When used in final position, [U+195D TAI LE LETTER VA] is pronounced w.

Consonant clusters

tbd

Consonant length

tbd

Consonant to script mapping

This section maps Tai Nüa consonant vowel sounds to common graphemes in the Tai Le orthography,. Click on a grapheme to find other mentions on this page (links appear at the bottom of the page). Click on the character name to see examples and for detailed descriptions of the character(s) shown.

Sounds listed as 'infrequent' are allophones, or sounds used for foreign words, etc.

Stops

Affricates

t͡s
 
t͡sʰ
 

Fricatives

Nasals

Other

Numbers

In China, European digits are used, in the main, although Myanmar digits (U+1040..U+1049) are also used with slight glyph variants.

These are the Myanmar digits. Unfortunately, the default font for this page doesn't show the typical differences in glyph shape, in particular, for the digits 2, 6, 8, and 9. u

၀␣၁␣၂␣၃␣၄␣၅␣၆␣၇␣၈␣၉

The differences can be seen in fig_digits.u650

Table showing digit glyphs.

Comparison of glyphs for Myanmar digits used in Myanmar and Tai Le.

Text direction

Tai Le text runs left to right in horizontal lines.

Show default bidi_class properties for characters in the Tai Nüa orthography described here.

Glyph shaping & positioning

You can experiment with examples using the Tai Le character app.

Context-based shaping & positioning

Vowels all follow the initial consonant and are spacing characters with no special joining behaviour. Therefore, the Tai Le script has no need for special shaping, other than that when a tone diacritic is used with a tall vowel letter it is displayed to the side.

ᥙᥥ̀ ᥑᥥᥢ́
Examples of contextual placement of tone marks.

Graphemes

Grapheme clusters

tbd

Punctuation & inline features

Word boundaries

Words are not separated by spaces.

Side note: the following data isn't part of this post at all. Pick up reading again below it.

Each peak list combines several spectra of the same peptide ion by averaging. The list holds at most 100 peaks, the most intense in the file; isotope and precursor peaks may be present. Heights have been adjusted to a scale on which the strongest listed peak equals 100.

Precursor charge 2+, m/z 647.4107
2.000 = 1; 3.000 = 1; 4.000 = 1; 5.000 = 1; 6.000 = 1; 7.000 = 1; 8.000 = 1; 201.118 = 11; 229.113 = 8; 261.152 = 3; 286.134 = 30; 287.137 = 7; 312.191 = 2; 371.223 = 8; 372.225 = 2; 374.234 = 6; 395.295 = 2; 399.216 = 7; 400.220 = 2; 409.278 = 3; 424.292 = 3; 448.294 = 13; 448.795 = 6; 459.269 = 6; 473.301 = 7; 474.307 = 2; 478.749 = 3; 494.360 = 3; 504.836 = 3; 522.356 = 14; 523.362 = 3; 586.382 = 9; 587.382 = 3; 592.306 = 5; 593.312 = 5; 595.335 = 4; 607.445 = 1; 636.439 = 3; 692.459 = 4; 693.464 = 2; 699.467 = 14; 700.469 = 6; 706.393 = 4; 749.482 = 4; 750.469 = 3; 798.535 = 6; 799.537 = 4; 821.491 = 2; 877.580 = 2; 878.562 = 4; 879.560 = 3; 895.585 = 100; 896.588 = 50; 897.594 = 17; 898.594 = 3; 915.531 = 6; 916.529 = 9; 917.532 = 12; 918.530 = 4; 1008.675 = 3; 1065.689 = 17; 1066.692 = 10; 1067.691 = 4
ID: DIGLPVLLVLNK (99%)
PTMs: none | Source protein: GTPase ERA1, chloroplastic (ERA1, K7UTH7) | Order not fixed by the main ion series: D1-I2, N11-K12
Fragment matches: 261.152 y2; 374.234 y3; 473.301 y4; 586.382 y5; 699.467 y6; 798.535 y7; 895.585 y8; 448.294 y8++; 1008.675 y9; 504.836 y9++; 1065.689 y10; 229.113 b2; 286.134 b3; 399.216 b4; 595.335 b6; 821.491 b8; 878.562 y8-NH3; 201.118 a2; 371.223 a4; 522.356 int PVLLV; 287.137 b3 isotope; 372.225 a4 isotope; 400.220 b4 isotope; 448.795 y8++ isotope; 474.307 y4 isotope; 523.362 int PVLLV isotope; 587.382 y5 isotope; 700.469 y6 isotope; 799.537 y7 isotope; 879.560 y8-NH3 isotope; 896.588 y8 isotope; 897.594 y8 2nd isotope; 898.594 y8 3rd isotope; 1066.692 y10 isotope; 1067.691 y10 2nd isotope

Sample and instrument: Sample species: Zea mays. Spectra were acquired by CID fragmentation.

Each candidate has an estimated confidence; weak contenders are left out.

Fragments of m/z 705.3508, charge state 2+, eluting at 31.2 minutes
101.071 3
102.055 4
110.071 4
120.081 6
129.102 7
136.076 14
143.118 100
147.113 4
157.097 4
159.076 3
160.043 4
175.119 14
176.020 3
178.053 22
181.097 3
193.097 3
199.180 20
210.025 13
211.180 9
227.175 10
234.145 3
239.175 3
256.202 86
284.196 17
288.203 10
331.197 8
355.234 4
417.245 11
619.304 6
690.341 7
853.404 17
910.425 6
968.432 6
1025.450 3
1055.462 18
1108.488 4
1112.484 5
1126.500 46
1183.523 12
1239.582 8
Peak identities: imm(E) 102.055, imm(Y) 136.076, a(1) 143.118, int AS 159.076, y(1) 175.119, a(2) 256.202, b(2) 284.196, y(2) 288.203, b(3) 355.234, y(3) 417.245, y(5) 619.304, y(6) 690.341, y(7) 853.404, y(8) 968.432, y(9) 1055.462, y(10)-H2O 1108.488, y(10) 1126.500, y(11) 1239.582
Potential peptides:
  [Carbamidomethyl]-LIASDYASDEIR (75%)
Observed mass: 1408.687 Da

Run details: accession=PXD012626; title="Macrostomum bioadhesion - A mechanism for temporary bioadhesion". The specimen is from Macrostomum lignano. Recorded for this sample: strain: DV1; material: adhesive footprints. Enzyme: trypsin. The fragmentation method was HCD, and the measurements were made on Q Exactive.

Phrase & section boundaries

,␣、␣;␣:␣.␣。␣?␣!

Tai Le uses western and fullwidth Chinese punctuationu650, which may include the following (needs to be checked).

phrase

[U+FF0C FULLWIDTH COMMA]

[U+3001 IDEOGRAPHIC COMMA]

[U+FF1B FULLWIDTH SEMICOLON]

[U+FF1A FULLWIDTH COLON]

sentence

[U+FF0E FULLWIDTH FULL STOP]

[U+3002 IDEOGRAPHIC FULL STOP] 

[U+FF1F FULLWIDTH QUESTION MARK]

[U+FF01 FULLWIDTH EXCLAMATION MARK]

Bracketed text

(␣)

Tai Nüa commonly uses ASCII parentheses to insert parenthetical information into text.

  start end
standard

[U+FF08 FULLWIDTH LEFT PARENTHESIS]

[U+FF09 FULLWIDTH RIGHT PARENTHESIS]

Quotations & citations

《␣》␣〈␣〉

Tai Nüa uses fullwidth angle brackets around quotations.

  start end
initial

[U+300A LEFT DOUBLE ANGLE BRACKET]

[U+300B RIGHT DOUBLE ANGLE BRACKET]

nested

[U+3008 LEFT ANGLE BRACKET]

[U+3009 RIGHT ANGLE BRACKET]

Line & paragraph layout

Line breaking & hyphenation

tbd

Line-edge rules

As in almost all writing systems, certain punctuation characters should not appear at the end or the start of a line. The Unicode line-break properties help applications decide whether a character should appear at the start or end of a line.

Show (default) line-breaking properties for characters in the modern Tai Nüa orthography.

The following list gives examples of typical behaviours for some of the characters used in modern Tai Nüa. Context may affect the behaviour of some of these and other characters.

Click/tap on the characters to show what they are.

  • 〈 《 (   should not be the last character on a line.
  • 〉 》 ) 。 、 , . : ; ! ?   should not begin a new line.

Baselines, line height, etc.

Tai Nüa uses the so-called 'alphabetic' baseline, which is the same as for Latin and many other scripts.

Tai Nüa places tone marks above base characters, but they are placed to the side of tall character glyphs.

To give an approximate idea, fig_baselines compares Latin and Tai Nüa glyphs from a Noto font. The basic height of Tai Nüa letters is typically just over the Latin x-height, however tall glyphs reach a little beyond the Latin ascenders, creating a need for slightly larger line spacing.

Hhqxᥐᥩᥙᥘᥭ̀ᥑᥨᥛ̌ᥑᥦᥢ́ᥖᥫᥒ̈ᥐᥣ
Font metrics for Latin text compared with Tai Nüa glyphs in the Noto Sans Tai Le font.

Page & book layout

References